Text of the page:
LINCOLN — Nebraska lawmakers got nearly $29 million worth of good budget news Tuesday.
An updated actuarial report, delivered to the Nebraska Retirement Systems Committee, shows that three state-sponsored retirement plans are healthier than expected.
As a result, the state will not be on the hook for adding as much money to the plans as once estimated.
The largest plan, which covers teachers and other school employees, does not need any additional contributions to stay healthy.
Balancing projected assets and liabilities for the judges’ and State Patrol plans will require an infusion of about $3 million over the two years.
State Sen. Mark Kolterman of Seward, the committee chairman, said the figures reflect steps taken in previous years to keep the plans strong.
“The reality is we’ve done a good job of managing,” he said. “I’m pretty optimistic.”
The new calculations shrink the state’s projected budget gap by $28.7 million, reducing the shortfall to about $867 million for the two-year budget period ending June 30, 2019.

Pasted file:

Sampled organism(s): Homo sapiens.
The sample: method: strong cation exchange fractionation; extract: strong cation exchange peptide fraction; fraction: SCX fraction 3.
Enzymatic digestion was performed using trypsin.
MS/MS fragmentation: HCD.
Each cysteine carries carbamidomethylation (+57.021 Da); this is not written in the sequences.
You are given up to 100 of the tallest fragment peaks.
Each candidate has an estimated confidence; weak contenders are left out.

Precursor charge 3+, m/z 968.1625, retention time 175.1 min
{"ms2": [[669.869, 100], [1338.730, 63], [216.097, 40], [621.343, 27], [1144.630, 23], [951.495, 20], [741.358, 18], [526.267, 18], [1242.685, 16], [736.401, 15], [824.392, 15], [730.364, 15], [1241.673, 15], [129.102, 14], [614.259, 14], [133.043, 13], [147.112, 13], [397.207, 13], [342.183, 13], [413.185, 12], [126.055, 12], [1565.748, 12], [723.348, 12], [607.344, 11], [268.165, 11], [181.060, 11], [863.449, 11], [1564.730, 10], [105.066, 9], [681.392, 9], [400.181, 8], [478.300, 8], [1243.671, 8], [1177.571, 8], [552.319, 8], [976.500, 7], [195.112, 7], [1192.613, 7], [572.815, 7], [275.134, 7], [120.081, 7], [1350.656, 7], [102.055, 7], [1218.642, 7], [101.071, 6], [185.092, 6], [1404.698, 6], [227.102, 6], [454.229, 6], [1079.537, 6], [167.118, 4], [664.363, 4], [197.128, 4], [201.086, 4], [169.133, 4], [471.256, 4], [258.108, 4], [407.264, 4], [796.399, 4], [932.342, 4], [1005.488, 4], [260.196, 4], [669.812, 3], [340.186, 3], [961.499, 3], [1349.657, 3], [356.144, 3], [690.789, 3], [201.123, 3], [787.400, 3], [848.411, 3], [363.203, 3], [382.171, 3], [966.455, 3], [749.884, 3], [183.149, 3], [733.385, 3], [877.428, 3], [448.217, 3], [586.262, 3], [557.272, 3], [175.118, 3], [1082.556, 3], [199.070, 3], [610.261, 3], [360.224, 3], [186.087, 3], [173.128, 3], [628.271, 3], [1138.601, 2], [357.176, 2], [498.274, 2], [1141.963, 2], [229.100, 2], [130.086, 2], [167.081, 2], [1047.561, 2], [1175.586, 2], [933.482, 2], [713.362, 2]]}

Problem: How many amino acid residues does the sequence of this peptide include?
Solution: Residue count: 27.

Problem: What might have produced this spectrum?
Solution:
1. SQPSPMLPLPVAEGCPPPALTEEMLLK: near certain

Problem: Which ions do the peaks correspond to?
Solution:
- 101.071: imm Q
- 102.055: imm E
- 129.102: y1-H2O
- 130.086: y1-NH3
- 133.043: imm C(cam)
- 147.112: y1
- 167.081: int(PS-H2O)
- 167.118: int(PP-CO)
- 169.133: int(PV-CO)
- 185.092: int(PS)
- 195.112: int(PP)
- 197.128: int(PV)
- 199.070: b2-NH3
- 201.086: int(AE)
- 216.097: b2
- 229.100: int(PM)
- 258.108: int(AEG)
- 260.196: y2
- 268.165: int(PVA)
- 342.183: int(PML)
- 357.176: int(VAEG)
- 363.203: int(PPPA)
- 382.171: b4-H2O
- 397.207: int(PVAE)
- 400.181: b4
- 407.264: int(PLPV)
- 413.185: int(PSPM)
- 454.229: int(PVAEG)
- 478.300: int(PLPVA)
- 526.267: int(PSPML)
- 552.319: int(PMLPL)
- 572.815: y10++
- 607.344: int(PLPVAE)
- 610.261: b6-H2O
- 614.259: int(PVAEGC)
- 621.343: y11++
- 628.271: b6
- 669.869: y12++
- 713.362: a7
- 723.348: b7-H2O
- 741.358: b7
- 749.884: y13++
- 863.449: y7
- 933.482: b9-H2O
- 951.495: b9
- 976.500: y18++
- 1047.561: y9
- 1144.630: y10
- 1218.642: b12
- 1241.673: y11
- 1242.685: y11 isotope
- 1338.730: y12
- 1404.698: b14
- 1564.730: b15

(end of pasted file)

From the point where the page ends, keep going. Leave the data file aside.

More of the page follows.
Pat Beckham, an actuary with Cavanaugh Macdonald Consulting, said the plans are on track to be fully funded, even after the state started using more conservative assumptions about future liabilities and investment returns.
“The funding outlook remains positive even with the impact of the new set of assumptions,” she said.
The Public Employees Retirement Board voted last month to reduce the assumed rate of return on retirement investments to 7.5 percent annually, down from 8 percent.
The board also adopted a new table for calculating the mortality of plan members.
The changes take effect for the year beginning July 1, 2017. The assumptions are used in projecting long-term trends in the plans.